Women and the seemingly infinite variety of restrictions they labor under are the focus of this wide-ranging story collection by the feminist Tamil writer Ambai. While the details are specific to India, particularly the south, the themes are universal — pregnancy, motherhood, domestic labor, politics, playing second fiddle to men, even (as in the title story) inconvenient architecture.
Alison McCulloch, The New York Times

Unglossed and unrepentant, (Ambai’s stories) range over rakshasis and the Ramayana, over the film music of S.D. Burman and the Hindi songs of Pankaj Mullick; they dip into the intricacies of Carnatic singing ... Ambai’s style is efficient and fluid, with a quick poetry about it that gracefully lays the world down ... A Kitchen in the Corner of the House bodies forth a full roster of psychologically rich characters, glittering and wearied souls that breathe upon the page like the last flickering light of a candle. At the end of the collection, you’re left with the impression that Ambai is a dreamer of imperfect dreams, and a writer of perfect sorrows.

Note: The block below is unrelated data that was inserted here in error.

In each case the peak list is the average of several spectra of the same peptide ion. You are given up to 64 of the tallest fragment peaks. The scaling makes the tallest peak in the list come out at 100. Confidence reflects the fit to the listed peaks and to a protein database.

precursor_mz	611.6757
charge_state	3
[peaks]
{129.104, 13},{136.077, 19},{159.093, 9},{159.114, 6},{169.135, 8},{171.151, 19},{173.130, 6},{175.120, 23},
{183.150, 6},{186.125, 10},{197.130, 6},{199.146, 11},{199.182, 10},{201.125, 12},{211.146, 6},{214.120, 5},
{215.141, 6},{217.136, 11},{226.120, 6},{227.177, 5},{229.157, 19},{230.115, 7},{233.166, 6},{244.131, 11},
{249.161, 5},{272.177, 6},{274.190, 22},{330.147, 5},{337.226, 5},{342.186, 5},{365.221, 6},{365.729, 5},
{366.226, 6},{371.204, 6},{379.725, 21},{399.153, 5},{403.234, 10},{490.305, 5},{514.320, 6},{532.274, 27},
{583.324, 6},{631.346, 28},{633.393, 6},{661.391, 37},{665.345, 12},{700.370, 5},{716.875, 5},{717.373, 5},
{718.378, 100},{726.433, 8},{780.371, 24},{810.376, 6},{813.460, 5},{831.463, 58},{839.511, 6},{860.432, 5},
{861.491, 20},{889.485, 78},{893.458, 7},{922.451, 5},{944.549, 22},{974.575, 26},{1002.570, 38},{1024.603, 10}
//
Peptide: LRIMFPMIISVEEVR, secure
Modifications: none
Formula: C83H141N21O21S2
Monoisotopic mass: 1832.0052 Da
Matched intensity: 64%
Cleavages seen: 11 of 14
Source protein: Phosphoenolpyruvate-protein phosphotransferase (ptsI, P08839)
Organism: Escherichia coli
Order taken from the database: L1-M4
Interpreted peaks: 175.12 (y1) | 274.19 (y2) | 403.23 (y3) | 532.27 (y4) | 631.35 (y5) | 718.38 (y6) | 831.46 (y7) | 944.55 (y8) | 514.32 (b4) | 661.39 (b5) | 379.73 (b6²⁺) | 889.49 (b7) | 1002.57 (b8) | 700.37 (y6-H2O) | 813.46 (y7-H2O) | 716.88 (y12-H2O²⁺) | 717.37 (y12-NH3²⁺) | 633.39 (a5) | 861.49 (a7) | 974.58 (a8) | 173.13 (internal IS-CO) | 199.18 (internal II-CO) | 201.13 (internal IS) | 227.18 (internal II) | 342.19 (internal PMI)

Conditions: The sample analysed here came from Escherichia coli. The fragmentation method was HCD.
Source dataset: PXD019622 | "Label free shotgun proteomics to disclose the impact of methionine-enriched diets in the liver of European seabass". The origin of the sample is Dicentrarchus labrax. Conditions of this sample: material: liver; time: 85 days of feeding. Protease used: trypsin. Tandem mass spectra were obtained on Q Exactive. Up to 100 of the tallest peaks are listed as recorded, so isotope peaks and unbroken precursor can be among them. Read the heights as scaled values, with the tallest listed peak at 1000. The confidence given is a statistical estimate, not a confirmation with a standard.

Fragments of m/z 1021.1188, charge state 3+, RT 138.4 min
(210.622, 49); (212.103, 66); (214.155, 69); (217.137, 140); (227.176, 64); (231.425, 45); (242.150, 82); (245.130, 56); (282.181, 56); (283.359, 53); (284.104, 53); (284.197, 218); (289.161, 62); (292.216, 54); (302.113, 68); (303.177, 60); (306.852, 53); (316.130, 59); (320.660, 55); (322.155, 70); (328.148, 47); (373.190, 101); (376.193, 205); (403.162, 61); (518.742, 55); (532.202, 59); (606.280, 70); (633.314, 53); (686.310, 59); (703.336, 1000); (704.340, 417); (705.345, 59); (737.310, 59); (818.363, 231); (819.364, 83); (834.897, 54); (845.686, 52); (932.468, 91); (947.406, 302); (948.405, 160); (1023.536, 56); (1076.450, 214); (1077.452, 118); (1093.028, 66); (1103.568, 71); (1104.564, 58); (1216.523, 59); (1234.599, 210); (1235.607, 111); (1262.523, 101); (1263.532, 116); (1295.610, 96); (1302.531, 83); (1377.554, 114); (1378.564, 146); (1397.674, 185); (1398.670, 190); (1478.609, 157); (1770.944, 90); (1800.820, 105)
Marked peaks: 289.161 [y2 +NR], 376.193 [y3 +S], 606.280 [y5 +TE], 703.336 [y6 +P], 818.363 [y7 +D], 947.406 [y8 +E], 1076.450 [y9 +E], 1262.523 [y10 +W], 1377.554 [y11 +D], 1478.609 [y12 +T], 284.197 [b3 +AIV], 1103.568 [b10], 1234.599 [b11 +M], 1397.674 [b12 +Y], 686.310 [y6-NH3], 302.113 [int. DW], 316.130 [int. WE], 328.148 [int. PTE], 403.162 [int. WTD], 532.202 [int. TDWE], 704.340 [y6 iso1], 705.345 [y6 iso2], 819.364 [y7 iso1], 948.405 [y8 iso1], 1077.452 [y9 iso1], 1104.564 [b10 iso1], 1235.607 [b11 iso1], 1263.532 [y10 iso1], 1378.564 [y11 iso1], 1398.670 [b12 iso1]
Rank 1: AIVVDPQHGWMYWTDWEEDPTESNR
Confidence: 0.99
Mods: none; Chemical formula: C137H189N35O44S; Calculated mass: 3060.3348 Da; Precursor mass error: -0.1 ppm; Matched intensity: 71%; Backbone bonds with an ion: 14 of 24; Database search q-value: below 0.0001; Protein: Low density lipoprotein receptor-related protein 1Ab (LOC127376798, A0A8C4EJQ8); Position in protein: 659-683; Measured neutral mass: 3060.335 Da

Bailey Trela, 3AM Magazine

The women in Ambai’s captivating and frequently moving collection navigate family relationships and historical dramas with grace ... Ambai uses epistolary exchanges, tales from the Ramayana, and impressionistic sketches to track whole generations of families, as well as to describe the compressions and elisions of memory. Readers will be impressed by the variety of these stories and invested in the characters’ lives.
Publishers Weekly

The clash between tradition and modernity…the lure of transgression and of nostalgia…These recur as themes in many stories that examine a woman's struggle to define her identity in changing times. Yet Ambai upends the image of oppression…For some women, journeys—meaningful, necessary, planned, or spontaneous—end in epiphany; others find contentment at home. Fresh, graceful stories create a palpable world.